A man first charged with robbing banks in the 1980s was ordered held in lieu of $50,000 bail today on charges he robbed three banks in the Back Bay over the past couple of weeks, the Suffolk County District Attorney's office reports.
William Sequiera, 59, a Bostonian who moved to Providence after being released from federal custody four years ago - from what was originally a nearly 27-year sentence for bank robbery - was arrested Wednesday on charges he held up the Santander Bank branch at Berkeley Street and St. James Avenue around 2:35 p.m. on Sept. 27, the M&T Bank branch at 425 Boylston St. around 4 p.m. on Sept. 28 and the Citizens Bank branch at 426 Boylston St. around 3:30 p.m. yesterday.
It turned out that members of the FBI's joint violent-crime task force were waiting for him at the Citizen's branch - which they had staked out after the two earlier robberies - the DA's office reports:
Task force members saw the man, identified as Sequeira, walk from one teller’s desk to another repeatedly demanding "give me hundreds" and placed him under arrest.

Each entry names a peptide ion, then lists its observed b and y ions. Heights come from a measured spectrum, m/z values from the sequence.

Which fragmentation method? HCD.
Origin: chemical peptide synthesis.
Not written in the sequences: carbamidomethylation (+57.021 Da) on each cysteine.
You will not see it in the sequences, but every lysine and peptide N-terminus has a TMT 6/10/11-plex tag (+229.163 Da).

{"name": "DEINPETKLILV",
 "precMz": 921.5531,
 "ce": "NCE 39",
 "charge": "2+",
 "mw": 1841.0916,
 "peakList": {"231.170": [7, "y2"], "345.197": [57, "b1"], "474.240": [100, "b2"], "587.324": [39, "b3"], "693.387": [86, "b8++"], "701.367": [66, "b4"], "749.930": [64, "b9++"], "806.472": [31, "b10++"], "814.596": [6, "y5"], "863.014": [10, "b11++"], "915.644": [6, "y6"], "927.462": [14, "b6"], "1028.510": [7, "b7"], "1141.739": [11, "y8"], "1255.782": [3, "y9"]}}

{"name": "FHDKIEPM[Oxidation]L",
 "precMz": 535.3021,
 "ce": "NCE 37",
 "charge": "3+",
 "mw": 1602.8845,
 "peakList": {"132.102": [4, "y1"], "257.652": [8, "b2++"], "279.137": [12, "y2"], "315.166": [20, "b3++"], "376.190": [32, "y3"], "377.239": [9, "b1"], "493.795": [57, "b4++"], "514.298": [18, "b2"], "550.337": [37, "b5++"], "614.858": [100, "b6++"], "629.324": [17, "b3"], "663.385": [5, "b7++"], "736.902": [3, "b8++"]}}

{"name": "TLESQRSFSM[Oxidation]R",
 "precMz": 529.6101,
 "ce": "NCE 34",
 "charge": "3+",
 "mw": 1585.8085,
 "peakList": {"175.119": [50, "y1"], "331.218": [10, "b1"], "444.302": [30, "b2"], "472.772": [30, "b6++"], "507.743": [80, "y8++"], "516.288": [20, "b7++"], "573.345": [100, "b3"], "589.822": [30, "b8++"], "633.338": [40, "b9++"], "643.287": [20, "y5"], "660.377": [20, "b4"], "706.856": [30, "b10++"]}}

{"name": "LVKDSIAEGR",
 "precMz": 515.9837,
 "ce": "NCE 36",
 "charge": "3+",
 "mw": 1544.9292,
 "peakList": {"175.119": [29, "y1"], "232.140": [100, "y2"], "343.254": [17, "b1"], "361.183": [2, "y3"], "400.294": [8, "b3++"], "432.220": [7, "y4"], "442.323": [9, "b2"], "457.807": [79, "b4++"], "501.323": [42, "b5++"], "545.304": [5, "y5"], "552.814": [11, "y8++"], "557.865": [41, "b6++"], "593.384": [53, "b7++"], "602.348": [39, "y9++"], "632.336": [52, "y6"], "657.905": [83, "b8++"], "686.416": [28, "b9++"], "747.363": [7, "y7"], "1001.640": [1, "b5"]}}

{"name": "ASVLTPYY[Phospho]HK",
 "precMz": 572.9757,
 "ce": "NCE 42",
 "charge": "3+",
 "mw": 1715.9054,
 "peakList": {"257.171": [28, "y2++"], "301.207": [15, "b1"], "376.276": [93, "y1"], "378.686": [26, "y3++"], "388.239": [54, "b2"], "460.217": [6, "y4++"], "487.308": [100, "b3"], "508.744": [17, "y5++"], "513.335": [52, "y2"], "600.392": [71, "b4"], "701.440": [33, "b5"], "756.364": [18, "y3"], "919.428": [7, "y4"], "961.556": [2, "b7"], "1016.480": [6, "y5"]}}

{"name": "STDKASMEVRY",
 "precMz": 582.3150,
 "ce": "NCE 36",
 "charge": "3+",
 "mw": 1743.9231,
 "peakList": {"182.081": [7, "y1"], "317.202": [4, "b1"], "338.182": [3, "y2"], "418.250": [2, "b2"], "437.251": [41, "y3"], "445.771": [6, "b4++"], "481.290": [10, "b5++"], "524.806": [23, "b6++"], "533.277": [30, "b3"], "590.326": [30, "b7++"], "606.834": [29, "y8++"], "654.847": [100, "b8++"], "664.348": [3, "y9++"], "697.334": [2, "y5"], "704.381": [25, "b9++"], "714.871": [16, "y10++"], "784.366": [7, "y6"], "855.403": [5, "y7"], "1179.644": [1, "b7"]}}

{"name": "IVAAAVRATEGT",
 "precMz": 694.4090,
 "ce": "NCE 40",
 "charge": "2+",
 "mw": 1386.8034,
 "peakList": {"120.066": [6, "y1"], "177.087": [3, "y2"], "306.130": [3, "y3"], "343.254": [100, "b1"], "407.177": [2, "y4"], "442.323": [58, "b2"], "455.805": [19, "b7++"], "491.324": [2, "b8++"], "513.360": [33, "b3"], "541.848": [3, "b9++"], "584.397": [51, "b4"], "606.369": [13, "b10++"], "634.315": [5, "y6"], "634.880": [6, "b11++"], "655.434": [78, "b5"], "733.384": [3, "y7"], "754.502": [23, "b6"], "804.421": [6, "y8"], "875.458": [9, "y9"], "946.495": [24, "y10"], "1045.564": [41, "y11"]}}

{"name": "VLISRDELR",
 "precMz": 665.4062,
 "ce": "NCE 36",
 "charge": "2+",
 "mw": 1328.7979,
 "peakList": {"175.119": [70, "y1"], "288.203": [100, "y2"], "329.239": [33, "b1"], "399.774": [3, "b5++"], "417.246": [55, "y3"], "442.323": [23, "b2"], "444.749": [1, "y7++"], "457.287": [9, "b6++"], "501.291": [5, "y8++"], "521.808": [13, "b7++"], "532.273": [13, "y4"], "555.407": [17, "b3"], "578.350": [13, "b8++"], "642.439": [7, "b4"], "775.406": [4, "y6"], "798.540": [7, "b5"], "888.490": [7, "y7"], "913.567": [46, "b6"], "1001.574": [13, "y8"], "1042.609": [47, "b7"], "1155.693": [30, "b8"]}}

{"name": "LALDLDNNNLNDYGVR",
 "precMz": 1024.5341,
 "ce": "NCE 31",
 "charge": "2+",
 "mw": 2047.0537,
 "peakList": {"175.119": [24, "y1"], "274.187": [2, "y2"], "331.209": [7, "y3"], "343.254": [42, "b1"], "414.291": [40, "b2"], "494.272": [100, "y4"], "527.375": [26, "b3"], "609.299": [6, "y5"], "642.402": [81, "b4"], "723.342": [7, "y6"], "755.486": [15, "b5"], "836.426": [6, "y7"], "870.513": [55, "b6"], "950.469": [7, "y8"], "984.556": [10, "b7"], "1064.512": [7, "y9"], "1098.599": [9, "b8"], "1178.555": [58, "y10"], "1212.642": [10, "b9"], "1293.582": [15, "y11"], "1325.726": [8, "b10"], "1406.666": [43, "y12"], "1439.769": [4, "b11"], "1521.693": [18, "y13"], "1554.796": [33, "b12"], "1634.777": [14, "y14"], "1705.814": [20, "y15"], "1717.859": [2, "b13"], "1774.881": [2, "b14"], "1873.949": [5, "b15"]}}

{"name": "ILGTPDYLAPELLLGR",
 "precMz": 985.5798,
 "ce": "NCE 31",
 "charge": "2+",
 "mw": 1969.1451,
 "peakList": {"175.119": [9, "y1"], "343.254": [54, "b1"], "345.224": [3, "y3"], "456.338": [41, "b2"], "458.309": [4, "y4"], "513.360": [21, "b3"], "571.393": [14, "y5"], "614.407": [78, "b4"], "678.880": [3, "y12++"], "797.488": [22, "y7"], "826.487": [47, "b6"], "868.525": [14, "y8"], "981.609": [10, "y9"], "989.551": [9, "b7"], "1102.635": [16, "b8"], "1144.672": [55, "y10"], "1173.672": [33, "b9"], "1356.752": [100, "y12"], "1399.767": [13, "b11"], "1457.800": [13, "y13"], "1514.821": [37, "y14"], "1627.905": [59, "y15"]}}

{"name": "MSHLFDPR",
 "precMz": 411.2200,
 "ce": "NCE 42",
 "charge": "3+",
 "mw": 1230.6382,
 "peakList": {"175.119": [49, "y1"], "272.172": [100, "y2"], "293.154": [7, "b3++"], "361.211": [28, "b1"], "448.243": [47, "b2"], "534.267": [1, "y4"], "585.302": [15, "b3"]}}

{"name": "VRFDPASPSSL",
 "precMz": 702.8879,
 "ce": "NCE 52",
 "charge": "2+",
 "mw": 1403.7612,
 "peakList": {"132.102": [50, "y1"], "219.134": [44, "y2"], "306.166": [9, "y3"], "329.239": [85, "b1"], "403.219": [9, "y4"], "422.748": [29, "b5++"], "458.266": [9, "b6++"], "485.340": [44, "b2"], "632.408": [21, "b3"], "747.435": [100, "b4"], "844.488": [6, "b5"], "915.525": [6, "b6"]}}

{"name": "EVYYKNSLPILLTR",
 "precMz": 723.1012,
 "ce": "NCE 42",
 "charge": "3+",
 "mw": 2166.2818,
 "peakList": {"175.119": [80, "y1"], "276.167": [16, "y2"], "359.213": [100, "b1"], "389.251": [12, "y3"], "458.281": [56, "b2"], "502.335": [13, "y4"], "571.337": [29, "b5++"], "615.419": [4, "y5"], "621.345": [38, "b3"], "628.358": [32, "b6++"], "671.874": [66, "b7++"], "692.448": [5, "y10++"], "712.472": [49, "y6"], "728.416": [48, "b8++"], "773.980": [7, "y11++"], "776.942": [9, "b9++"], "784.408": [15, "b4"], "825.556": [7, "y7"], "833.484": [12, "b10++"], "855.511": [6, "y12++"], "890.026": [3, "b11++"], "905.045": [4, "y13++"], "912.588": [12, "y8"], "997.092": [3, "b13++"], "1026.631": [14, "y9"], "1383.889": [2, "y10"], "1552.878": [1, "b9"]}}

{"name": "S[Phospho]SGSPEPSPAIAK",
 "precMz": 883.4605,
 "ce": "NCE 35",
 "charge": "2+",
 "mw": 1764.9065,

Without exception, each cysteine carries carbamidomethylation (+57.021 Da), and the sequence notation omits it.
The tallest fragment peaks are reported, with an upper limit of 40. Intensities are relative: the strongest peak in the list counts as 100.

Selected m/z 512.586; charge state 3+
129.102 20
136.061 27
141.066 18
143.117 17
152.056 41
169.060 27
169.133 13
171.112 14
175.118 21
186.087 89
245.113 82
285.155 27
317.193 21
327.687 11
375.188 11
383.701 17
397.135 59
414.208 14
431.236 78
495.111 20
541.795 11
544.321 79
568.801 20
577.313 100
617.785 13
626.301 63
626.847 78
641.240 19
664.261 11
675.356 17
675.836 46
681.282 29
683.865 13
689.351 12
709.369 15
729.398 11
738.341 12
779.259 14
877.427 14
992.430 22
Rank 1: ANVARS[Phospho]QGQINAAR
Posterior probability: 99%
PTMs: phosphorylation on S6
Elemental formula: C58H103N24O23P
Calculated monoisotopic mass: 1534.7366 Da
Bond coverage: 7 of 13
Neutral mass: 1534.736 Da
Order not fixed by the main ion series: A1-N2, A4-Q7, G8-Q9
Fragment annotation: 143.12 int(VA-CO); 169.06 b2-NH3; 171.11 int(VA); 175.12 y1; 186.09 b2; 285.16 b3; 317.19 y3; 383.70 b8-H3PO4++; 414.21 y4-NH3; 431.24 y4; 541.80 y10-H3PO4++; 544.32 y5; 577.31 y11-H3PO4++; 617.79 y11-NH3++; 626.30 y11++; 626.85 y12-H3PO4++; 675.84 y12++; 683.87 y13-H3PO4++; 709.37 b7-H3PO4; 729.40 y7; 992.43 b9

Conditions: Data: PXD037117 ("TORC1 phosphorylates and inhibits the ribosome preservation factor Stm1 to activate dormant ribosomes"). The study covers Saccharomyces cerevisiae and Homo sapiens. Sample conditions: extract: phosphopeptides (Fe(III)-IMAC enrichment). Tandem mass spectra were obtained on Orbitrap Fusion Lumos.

The DA's office said that in the robberies last week, Sequeira threatened to shoot tellers if they didn't give him money, specifically, hundred-dollar bills. He made $590 in the first robbery and left the second bank with $388.
In 1989, Sequeira, then living in Lynn, was sentenced to 9 1/2 years in prison after he was convicted in federal court for robbing 12 banks in the Boston area. After his release, in 1997, he and two other man were arrested on charges they held up a bank in Cranston, RI at gunpoint. They were caught when the get-away driver spun out on I-95 near the Connecticut line.
Sequeira pleaded guilty, again in federal court, and was sentenced in 1998 to nearly 27 years in prison. Late in 2017, however, a federal judge vacated his sentence. The court ruled that his sentencing, which used his declaration as an armed career criminal under Massachusetts state law no longer applied, after a 2015 Supreme Court ruling, because the way Massachusetts defined armed robbery did not make it a federal "crime of violence" that could be used to increase a person's federal sentence as an armed career criminal.